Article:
In August 2009, I wrote briefly about the corny sounding “mancession” and the role of women in fixing the economy. I revisit this topic based on two recent articles from the Atlantic Monthly and The Economist.
When The Economist asserts that the “economic empowerment of women across the rich world is one of the most remarkable revolutions of the past 50 years” they aren’t kidding. This article highlights the social aspect of this dramatic change: “…millions of people who were once dependent on men have taken control of their economic fates” and cites the remarkable nature of this change that has produced little friction “change that affects the most intimate aspects of people’s identities has been widely welcomed by men as well as women.”
Reasons for the change include politics via feminism and governments passing equal rights acts, the decrease in the “rich nation’s” demand for physically demanding labor (much has been outsourced to emerging economies), decline in manufacturing jobs traditionally held by men, and the expansion of higher education for women (women earn nearly 60% of university degrees in America and Europe) just to name a few.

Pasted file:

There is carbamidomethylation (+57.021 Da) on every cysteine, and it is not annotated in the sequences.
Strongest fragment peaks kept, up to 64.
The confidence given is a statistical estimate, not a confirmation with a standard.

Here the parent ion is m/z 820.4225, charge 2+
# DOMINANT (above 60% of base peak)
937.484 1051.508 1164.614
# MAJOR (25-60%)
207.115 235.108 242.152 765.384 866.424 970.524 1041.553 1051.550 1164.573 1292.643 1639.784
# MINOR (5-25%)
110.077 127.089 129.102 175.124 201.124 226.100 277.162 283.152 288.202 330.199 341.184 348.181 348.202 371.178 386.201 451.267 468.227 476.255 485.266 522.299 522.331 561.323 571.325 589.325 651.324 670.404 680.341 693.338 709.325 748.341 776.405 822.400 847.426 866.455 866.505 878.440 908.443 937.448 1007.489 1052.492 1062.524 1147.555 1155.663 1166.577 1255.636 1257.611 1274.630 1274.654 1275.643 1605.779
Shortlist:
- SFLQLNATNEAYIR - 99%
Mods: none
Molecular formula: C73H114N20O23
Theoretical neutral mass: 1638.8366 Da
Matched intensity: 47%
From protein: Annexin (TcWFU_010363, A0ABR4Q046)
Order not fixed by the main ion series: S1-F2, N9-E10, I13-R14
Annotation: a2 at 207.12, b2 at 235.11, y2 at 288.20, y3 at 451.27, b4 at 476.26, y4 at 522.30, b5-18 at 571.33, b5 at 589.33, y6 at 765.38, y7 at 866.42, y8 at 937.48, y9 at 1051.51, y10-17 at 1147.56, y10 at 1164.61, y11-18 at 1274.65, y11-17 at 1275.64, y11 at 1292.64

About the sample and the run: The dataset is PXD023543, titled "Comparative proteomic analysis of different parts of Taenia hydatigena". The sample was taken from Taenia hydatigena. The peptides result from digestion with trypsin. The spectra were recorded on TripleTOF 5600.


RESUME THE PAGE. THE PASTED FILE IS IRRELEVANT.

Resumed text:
Unfortunately, both articles touch on the pay gap inequality. “The average full time female worker in Britain or the U.S. earns 80 percent as much as her male equivalents.” Great articles if you have the time to read but make no mistake, women are changing the workforce of the future. Now, Tedesco, go get me a coffee!